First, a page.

Last minute lobbying is taking place with even London mayor Boris Johnson urging a reversal of the decision.
Last week, London Councils’ grant committee decided to continue funding only five of the 33 services for single homeless people that it currently supports, from April 2011, though one of these will face budget cuts. The plan would save £3.2m a year.
Funds for the other services would be repatriated to the 33 London boroughs, which collectively fund London Councils’ grants.
However, homeless charities say some organisations now face an uncertain future with some boroughs already proposing cuts of 25-40% to the homelessness services they already fund.
The last chance for a rethink will be on 14 December when the leaders’ committee of London Councils meets.
Thames Reach is at risk of losing more than £300,000 for two services across London, including the London Street Rescue service.
Despite its work in 32 London boroughs this has been designated as “essentially local” in nature.
“These are priority services at a time when the flow onto the streets from the recession has increased by 20% over the last three months,” said Jenny Edwards, chief executive of Homeless Link, the national network representing London’s frontline homelessness charities.
“This is the worst time to threaten the future of services that are helping London’s most vulnerable people keep away from a life without shelter at great risk to their health and even life.”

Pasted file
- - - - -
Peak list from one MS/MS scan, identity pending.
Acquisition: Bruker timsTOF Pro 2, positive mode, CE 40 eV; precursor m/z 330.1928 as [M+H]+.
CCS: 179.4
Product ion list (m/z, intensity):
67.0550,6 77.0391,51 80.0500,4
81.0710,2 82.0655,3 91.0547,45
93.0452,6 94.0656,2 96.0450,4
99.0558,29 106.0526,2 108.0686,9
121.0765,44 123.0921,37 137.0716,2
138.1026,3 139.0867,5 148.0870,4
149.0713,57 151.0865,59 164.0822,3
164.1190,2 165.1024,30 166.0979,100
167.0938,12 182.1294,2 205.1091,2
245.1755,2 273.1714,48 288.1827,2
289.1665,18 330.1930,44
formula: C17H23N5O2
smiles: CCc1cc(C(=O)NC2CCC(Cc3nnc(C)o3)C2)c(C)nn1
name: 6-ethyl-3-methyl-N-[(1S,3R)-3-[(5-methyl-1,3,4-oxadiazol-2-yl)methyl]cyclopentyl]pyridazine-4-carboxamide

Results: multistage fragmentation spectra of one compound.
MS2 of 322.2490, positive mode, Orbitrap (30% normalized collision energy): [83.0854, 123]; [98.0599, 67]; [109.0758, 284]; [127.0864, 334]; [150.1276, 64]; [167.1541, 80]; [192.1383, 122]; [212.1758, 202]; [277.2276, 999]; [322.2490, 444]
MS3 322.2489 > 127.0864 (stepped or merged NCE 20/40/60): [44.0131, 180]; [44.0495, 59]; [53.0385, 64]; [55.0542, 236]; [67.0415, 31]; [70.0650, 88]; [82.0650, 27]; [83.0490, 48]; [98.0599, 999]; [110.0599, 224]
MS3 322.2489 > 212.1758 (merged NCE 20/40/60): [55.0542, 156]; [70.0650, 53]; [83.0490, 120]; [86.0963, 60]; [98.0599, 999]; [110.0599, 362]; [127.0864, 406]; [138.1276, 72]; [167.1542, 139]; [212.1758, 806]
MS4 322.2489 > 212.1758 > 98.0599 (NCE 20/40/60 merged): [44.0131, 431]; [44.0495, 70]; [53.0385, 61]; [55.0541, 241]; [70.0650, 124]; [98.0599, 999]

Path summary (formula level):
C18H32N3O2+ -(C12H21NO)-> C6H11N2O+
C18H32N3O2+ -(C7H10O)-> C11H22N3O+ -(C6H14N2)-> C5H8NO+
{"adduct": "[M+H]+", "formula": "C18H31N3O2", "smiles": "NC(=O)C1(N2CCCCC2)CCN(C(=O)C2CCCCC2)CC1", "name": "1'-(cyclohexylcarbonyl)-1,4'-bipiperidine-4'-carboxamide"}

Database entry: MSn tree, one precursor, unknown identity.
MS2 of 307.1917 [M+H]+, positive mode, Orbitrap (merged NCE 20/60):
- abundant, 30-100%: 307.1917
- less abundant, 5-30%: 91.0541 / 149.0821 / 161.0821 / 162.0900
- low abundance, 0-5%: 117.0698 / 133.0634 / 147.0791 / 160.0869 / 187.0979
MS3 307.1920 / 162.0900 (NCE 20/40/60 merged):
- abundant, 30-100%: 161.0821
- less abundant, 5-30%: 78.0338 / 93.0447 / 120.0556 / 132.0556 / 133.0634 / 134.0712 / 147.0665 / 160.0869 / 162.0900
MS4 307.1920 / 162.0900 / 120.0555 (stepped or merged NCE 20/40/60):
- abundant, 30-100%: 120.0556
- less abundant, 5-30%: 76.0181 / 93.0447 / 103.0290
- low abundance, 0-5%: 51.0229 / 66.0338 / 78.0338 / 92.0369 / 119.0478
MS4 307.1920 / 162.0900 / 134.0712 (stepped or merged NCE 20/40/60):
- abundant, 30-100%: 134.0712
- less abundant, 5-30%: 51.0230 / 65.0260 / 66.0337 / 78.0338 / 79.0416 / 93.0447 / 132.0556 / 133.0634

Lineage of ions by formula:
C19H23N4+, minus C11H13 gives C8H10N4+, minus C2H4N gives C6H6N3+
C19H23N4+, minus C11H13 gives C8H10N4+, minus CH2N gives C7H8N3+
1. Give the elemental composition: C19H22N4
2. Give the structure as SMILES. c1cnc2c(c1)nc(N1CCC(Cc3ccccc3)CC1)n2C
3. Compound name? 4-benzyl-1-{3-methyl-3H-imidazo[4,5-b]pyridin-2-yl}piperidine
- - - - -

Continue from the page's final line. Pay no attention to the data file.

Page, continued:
A Thames Reach spokesperson said: “The often transient nature of many rough sleepers’ lives means it is sensible to fund services like the London Street Rescue service on a pan London basis. We understand the pressures on funding but this service offers exceptional value for money.”
Shelter faces losing funding for Shelterline, which provides housing advice and information.
Chief executive Campbell Robb said: “At a time when London Councils itself predicts that up to 82,000 households could lose their homes as a result of changes to housing benefit, pan-London advice and support services will be absolutely critical in responding to people’s needs as they move across the city in search of an affordable place to live.”
London Councils said the committee’s recommendations included that boroughs would be given an extra three months – or more if need be – after March to decide which services to commission, during which services would continue to receive funding.
The chair of London Councils’ grants committee, Mayor of Lewisham Steve Bullock, said: “Members of the grants committee have recommended the continuation of a grants programme focusing on pan-London commissions within a set of agreed priorities.
“These include services, such as those to do with homelessness and domestic violence, where there is often no clear relationship with an individual borough.
“Committee members are also recommending a managed transition when it comes to the remaining services.
“This would allow boroughs more time to establish which services they should continue to fund and give them flexibility to decide what will work best in their own local areas.”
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